Other common phase-1 trial precautions include admitting all participants to the hospital for a few days when the drug or vaccine is administered for the first time. Studies should ideally be run by investigators who have prior experience in running such trials.

Both Thatte and Bhan expressed concerns over whether the 12 hospitals chosen to run the Bharat Biotech trial have this experience. And if they don’t, an ethics committee may either refuse permission or ask the institute for further data. This makes ICMR’s demand that the 12 institutions begin recruiting participants by July 7 a strange one — because it presumes the ethics committees will be okay with the study.

“You cannot tell an ethics committee to give approval. You can only ask them to review the proposal,” Bhan said.

Can phase 2 be shortened?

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Once phase 1 is complete, Bharat Biotech will move to phase 2. Trial investigators will first recruit 750 new participants. Then, over at least 194 days, according to CTRI data, the investigators will study whether these participants develop antibodies to the virus and, if so, their levels.

The CTRI entry isn’t clear on what kind of antibodies Bharat Biotech will look for. The entry talks about neutralising antibodies in the context of the phase 1 trial but doesn’t mention the type of antibody in the description of phase 2. People exposed to the novel coronavirus develop many kinds of antibodies. Of them, only the neutralising antibodies can fight off an infection by inactivating a virus.

So if investigators find during phase 2 that a large number of people developed high levels of neutralising antibodies after vaccination, compared to those that weren’t vaccinated, does it mean the Bharat Biotech vaccine is effective?

Scientists cautioned that this isn’t an obvious conclusion. While high levels of neutralising antibodies are expected to protect against disease, the only way to prove that the vaccine really does protect is to show exactly that: that vaccinated people developed the COVID-19 illness less often than unvaccinated ones.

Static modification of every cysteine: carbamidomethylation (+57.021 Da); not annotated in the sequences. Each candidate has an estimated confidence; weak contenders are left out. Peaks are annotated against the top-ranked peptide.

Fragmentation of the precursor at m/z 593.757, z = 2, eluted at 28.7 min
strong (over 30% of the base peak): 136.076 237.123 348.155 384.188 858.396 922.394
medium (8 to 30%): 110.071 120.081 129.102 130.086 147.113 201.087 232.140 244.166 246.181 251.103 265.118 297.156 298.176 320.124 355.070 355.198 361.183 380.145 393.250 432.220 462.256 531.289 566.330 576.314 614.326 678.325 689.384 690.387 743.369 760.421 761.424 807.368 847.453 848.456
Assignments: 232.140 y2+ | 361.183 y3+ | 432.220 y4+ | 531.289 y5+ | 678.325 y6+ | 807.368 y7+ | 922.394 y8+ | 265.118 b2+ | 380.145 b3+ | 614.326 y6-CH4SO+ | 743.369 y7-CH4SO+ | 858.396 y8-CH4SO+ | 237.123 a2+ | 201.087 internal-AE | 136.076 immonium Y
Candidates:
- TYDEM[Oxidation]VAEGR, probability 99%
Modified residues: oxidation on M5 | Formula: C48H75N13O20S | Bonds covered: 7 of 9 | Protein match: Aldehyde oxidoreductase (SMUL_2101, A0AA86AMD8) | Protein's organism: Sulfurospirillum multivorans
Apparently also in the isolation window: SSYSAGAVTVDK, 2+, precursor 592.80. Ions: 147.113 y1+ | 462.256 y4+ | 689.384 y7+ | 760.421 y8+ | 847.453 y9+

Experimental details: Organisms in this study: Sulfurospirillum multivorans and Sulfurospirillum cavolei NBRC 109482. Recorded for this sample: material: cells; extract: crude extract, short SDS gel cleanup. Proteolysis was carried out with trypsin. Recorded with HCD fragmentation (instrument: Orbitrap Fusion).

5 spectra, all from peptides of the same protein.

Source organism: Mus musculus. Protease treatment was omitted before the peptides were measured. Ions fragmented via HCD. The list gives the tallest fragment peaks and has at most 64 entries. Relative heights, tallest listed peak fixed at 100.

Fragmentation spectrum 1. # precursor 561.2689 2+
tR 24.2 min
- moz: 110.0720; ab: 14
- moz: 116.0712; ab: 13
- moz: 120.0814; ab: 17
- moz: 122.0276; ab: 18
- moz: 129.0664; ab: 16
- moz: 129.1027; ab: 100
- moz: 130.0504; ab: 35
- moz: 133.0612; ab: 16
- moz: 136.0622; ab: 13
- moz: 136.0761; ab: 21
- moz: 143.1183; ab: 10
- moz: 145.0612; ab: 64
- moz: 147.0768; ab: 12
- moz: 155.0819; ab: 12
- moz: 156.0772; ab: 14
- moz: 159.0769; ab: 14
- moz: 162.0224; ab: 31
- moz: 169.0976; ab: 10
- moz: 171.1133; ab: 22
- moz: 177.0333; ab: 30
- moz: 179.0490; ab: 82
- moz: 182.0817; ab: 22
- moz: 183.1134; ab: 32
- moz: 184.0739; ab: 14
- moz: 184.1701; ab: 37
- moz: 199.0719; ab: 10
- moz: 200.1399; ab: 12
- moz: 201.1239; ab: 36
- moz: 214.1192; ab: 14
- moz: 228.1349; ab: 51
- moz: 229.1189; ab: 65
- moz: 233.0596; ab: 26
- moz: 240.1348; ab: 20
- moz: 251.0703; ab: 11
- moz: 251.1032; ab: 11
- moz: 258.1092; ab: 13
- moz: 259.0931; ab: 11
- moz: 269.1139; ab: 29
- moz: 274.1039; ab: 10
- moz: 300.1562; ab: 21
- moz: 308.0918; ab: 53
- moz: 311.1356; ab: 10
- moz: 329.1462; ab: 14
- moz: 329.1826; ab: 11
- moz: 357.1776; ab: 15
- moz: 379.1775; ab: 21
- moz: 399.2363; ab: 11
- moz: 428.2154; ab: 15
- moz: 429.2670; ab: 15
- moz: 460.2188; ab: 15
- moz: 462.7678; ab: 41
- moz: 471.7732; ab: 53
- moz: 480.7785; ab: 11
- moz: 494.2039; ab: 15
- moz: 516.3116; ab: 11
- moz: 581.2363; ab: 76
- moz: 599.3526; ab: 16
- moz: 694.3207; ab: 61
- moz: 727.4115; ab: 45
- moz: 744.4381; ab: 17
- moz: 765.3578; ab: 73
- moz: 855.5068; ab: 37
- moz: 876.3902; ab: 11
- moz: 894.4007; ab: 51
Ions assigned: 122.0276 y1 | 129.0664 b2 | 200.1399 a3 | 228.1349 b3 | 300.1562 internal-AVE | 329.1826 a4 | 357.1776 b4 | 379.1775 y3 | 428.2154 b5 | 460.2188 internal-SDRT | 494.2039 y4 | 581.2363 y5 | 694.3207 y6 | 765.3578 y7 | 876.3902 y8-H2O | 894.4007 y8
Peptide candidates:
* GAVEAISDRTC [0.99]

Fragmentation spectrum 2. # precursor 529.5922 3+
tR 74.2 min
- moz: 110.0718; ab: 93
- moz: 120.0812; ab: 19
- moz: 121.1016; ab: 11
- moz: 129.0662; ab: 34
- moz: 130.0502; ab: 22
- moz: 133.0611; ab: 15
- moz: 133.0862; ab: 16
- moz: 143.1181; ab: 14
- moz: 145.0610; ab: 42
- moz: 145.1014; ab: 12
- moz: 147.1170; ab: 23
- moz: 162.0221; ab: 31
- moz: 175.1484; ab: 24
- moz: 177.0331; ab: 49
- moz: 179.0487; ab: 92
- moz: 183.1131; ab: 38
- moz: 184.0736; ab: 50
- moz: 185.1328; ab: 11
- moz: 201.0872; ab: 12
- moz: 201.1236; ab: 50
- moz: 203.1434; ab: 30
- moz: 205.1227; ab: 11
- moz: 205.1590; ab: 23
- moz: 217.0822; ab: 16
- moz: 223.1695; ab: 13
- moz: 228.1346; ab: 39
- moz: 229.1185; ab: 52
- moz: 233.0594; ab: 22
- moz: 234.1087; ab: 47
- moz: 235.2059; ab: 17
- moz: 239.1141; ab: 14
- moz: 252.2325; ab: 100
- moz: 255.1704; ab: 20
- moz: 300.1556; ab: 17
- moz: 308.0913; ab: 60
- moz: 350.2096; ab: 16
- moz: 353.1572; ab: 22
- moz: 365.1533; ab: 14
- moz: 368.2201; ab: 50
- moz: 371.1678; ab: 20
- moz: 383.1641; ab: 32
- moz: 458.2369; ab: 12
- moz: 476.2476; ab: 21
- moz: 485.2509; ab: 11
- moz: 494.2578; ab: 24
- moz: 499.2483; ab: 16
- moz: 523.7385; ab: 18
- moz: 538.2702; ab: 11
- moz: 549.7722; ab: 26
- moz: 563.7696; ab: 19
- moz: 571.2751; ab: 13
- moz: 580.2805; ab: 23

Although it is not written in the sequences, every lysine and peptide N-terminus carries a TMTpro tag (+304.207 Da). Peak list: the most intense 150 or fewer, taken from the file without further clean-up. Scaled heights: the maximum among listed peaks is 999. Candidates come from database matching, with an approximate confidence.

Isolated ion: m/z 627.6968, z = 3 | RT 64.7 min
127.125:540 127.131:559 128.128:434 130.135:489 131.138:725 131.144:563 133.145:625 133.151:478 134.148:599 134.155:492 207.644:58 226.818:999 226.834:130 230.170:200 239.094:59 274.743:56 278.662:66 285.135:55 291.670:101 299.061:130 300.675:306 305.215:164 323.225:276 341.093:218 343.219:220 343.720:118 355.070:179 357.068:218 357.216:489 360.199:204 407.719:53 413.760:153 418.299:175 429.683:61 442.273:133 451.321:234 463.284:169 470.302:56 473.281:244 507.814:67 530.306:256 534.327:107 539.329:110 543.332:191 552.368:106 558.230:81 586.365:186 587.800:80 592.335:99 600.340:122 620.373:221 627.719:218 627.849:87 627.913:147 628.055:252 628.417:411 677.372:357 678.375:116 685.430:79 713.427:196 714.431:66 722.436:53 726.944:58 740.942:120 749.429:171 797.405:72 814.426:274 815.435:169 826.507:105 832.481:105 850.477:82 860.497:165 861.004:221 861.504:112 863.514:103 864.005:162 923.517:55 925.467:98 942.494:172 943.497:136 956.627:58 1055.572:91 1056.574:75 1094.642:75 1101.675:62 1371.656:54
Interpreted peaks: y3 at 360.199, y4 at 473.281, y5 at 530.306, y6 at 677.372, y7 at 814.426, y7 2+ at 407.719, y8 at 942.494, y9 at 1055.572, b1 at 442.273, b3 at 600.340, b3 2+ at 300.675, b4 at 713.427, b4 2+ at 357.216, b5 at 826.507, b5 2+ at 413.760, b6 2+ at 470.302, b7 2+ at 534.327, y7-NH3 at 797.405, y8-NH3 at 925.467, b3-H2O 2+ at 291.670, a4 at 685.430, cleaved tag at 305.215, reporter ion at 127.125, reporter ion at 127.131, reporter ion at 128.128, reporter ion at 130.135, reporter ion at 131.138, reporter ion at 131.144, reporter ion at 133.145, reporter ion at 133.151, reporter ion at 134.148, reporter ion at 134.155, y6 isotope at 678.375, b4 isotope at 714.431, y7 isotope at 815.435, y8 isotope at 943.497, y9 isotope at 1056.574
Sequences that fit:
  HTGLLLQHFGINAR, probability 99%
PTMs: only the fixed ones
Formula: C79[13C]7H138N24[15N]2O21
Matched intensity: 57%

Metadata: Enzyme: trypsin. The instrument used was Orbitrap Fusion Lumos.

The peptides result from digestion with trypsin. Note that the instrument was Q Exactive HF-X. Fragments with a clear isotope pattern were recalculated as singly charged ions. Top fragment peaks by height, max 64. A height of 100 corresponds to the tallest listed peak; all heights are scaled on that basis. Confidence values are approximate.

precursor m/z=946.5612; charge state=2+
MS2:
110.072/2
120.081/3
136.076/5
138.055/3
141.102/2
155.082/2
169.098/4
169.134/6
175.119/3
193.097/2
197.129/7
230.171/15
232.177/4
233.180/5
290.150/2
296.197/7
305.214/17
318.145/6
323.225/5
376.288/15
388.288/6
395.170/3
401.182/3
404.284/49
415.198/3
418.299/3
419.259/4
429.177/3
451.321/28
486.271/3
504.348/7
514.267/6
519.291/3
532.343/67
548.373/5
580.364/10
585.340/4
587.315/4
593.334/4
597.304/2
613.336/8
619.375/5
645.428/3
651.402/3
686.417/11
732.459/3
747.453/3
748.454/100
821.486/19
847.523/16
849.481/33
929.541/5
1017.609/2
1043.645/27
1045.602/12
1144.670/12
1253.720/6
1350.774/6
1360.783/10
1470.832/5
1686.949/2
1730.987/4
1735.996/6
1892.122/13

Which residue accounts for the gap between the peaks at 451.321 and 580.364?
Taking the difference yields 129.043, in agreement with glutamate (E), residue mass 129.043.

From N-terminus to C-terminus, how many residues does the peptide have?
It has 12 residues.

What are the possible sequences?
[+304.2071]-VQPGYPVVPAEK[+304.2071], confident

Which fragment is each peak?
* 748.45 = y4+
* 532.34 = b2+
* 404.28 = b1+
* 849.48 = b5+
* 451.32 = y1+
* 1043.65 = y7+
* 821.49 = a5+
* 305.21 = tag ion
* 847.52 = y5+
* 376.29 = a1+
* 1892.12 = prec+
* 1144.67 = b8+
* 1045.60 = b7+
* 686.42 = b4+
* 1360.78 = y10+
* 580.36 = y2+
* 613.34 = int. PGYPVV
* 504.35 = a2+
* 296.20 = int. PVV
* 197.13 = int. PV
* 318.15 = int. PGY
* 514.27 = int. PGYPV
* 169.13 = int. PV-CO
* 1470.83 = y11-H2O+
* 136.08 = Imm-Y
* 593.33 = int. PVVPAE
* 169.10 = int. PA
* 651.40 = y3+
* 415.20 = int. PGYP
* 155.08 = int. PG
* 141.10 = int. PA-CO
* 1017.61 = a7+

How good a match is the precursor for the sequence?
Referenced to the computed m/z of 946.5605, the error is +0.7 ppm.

The reason neutralising antibodies can’t predict efficacy with certainty, said Bal, of the National Institute of Immunology, is that we don’t yet know how long these antibodies last or exactly how much they can protect.

“Antibodies decay in the body. Some vaccine recipients may destroy antibodies at a higher rate during infection”.

Then there is the prospect of ADE and VAERD, which could make the disease worse – neutralising antibodies or not.

Research into the behaviour of novel coronavirus antibodies is still ongoing. A study by Chinese researchers published on June 18 found that neutralising antibodies dropped to very low levels within 2-3 months of exposure among asymptomatic people. Other studies have shown that they last longer. And we still don’t know the level at which they protect.

This means neutralising antibodies are at best a surrogate endpoint of vaccine efficacy. In other words, they are a likely predictor but not unambiguous evidence. For this reason, the WHO recommends that all vaccine manufacturers conduct phase 3 trials (which can include as many as 30,000 people), measure rates of actual disease and can take years.

Unless the Bharat Biotech vaccine’s safety is ascertained in the first two phases, it can’t begin phase 3.

Also read: COVID-19: ICMR’s Rush to Produce ‘Indian Vaccine’ Suggests Politics is Driving Science

How are others shortening trials?

Given the unprecedented nature of the pandemic, many countries are looking to shorten the course of vaccine development that can otherwise take decades. But these strategies don’t involve skipping phase 2 or 3, even if this is the only way Bharat Biotech can meet ICMR’s deadline.

Instead, their strategies involve defraying the financial risk that manufacturers take on while developing a vaccine and speeding up manufacturing. For example, as part of the US’s Operation Warp Speed, vaccines found to be efficacious in phase 3 studies will get help to quickly scale up production.

While we urgently need a COVID-19 vaccine, experts are agreed that the urgency doesn’t justify sacrificing scientific rigour to get the vaccine to the market. So the haste communicated in ICMR’s letter to hospitals is just unscientific as well as unethical, Jameel argued.

“We should not rush into this. Our aim should be to give a safe and efficacious vaccine for public health. It is the credibility of the scientific world, the government, and the company developing the vaccine that are at stake. We should not cut corners.”

Priyanka Pulla is a science writer.

The reporting for this article was supported by a grant from the Thakur Family Foundation. The foundation did not exercise any editorial control over the contents of the article.